Hear that? That’s the sound of the trumpets calling you back to live music.
For a long time, concert hall stages have sat empty, void of the musicians who played and empty of the audiences who came to listen. Why? Well, the COIVD-19 pandemic of course.
With COVID known to be transmissible through the air on little droplets, we’ve sensibly avoided situations where we’d likely be exposed. Wind instruments, with the way they are played – using breath and mouth vibrations to produce sounds – were an obvious concern.
Shivani Marx, the Chief Operating Officer of the Adelaide Symphony Orchestra, says over the past two years the ASO has performed in concert with a diligent focus on safety using social distancing, hand hygiene, screens and masks as appropriate.
“By keeping these protocols in place, particularly backstage and during tea breaks, we have limited the risks of workplace transmission. Our wind and brass players remove masks once seated in performance which has not resulted in cases of workplace transmission.”
“We continue to use masks in all other sections to allow close contacts to come to work if they are well and to facilitate closer ensemble seating in the strings.”
New research from the University of Pennsylvania says Shivani and her team, and their faithful audiences, might be able to breathe a little more easily, demonstrating that wind instruments produce aerosols in much the same concentration and size as when we are talking or breathing, despite how explosive or sharp the noises sound.
The researchers teamed up with musicians from the Philadelphia Orchestra to investigate the flow of air through and out of the instrument, using a laser to track the particles and measure their exit speeds.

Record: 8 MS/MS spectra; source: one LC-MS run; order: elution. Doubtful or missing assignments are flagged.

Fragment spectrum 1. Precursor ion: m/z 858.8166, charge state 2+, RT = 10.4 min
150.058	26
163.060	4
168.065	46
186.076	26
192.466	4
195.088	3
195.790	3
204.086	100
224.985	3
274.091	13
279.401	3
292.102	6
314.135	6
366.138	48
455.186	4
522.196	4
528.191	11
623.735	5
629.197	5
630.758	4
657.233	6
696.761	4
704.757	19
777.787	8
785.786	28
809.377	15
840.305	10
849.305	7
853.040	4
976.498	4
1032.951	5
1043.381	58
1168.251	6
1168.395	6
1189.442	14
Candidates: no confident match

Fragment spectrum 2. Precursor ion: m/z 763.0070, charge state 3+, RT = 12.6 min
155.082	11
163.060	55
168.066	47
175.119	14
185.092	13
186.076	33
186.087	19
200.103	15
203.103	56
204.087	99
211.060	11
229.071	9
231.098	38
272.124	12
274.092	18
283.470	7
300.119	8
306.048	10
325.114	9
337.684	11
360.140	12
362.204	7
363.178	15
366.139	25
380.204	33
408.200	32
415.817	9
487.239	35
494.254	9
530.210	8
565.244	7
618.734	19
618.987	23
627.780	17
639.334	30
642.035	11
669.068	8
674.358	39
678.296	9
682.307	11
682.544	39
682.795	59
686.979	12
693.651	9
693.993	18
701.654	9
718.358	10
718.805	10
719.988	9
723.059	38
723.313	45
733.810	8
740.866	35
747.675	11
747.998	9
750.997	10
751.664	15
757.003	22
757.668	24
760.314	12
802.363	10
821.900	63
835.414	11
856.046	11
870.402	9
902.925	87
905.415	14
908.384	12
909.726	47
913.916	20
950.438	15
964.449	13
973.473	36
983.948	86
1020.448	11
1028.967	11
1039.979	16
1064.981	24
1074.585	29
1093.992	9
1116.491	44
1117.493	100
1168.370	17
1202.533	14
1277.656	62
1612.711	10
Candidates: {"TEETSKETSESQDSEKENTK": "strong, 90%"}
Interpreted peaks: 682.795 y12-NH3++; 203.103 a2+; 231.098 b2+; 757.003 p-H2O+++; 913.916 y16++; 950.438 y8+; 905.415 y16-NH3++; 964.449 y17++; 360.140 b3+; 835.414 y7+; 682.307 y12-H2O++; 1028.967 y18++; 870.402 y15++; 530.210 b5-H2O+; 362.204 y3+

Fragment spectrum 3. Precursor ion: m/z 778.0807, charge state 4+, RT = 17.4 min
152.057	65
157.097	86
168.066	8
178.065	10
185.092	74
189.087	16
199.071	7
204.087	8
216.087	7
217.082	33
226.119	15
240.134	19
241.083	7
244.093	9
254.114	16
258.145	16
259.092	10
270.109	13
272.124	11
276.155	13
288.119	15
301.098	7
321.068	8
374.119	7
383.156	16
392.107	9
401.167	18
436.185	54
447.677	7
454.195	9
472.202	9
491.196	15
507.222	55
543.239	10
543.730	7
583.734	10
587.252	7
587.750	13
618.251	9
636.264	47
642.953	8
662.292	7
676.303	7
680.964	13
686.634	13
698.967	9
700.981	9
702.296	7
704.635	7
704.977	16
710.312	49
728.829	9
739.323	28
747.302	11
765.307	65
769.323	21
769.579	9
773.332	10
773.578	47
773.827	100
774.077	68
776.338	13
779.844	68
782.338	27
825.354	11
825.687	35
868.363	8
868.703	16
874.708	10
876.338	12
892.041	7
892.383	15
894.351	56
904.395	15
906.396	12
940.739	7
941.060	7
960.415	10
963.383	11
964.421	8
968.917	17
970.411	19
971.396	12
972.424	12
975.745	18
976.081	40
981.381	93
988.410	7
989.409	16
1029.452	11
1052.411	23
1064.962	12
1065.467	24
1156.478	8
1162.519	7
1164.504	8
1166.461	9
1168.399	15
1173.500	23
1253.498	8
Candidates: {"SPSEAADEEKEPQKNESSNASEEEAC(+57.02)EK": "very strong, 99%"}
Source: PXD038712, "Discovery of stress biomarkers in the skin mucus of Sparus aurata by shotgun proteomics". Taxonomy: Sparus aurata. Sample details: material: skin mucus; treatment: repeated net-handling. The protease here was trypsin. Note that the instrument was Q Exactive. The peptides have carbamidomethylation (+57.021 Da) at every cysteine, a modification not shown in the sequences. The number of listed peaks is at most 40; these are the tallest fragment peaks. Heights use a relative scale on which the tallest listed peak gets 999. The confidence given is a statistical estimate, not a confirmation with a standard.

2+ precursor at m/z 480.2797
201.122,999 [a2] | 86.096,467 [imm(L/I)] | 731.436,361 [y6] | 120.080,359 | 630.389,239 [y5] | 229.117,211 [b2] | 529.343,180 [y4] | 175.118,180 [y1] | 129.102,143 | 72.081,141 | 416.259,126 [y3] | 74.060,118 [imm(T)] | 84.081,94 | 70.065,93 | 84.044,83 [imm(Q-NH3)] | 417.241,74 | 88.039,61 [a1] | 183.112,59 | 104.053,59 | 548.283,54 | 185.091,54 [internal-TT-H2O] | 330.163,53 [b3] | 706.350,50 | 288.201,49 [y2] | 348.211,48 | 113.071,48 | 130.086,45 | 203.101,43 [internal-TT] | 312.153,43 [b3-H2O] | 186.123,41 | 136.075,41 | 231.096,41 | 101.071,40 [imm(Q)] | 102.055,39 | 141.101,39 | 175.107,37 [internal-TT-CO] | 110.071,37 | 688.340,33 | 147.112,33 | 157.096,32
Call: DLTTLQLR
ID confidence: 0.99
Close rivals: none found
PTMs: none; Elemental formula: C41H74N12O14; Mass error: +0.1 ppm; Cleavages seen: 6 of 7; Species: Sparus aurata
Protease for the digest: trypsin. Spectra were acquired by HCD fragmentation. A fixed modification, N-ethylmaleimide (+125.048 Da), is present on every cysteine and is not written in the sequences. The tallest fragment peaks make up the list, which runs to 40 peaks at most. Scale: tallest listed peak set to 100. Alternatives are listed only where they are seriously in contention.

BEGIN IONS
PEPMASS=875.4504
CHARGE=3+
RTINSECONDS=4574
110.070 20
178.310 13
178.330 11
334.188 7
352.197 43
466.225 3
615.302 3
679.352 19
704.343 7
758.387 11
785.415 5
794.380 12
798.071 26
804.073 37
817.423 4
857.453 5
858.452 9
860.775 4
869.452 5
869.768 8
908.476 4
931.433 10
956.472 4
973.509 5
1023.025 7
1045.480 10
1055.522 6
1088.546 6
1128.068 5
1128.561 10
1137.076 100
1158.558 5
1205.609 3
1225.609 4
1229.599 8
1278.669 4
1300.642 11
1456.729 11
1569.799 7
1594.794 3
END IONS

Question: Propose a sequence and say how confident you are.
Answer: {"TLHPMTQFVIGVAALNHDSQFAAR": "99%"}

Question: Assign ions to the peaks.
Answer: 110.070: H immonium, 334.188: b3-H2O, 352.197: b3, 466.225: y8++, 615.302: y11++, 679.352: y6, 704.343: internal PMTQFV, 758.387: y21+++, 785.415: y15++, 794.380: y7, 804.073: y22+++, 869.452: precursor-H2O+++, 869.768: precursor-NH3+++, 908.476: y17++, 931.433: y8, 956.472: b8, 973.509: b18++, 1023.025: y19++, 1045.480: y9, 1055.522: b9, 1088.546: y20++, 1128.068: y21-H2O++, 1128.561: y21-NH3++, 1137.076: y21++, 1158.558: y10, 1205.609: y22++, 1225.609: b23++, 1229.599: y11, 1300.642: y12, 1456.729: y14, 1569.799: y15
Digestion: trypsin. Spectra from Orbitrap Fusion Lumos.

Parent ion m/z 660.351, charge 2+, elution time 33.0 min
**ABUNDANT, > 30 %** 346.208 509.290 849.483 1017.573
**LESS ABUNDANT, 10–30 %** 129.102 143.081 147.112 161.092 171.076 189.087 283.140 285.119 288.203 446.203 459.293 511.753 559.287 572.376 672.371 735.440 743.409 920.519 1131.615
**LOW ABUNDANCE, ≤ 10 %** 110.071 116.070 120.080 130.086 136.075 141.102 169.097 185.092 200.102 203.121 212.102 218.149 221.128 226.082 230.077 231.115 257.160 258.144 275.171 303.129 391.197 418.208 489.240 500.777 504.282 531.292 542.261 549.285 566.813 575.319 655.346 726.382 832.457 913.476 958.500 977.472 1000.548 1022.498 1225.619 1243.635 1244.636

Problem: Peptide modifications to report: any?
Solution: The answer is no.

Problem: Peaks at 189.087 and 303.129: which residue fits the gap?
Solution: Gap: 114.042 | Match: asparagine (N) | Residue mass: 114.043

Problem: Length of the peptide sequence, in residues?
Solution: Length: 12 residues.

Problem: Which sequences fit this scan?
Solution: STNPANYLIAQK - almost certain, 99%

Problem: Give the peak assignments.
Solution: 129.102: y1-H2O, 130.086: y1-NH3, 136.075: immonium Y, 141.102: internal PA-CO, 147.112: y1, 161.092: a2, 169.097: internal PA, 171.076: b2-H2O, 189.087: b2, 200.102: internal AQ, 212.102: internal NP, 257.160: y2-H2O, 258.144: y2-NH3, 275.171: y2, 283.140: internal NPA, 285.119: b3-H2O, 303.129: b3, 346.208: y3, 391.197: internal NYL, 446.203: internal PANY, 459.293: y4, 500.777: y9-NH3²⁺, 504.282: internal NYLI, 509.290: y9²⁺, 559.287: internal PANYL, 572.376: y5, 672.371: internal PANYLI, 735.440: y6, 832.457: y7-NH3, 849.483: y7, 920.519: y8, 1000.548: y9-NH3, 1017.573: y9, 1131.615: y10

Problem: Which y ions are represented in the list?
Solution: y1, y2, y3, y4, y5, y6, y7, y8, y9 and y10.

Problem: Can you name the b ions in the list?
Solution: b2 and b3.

“Surprisingly, we found that the amount of aerosol produced is of the same range as normal speech,” said the paper’s author Paulo Arratio, of the University of Pennsylvania. The exit speeds were much lower than those produced by coughing or sneezing. “I was expecting much higher flow speeds and aerosol concentrations”, he said.
The research used the exit speeds of the aerosols to determine the maximum decay length – that is, how far away from the instrument the aerosol flow disperses, finding it to be less than two metres from the exit point (or the opening) on the instrument. In physical terms, the research suggests musicians playing wind instruments need only stand about two metres apart to be safe, which is similar to many individual “social” distancing guidelines in place around the world.
The findings are encouraging, suggesting that changes orchestras have made to their repertoire (such as playing string-only pieces) and drastically altering the number and positions of musicians in the room might be unnecessary if managed appropriately.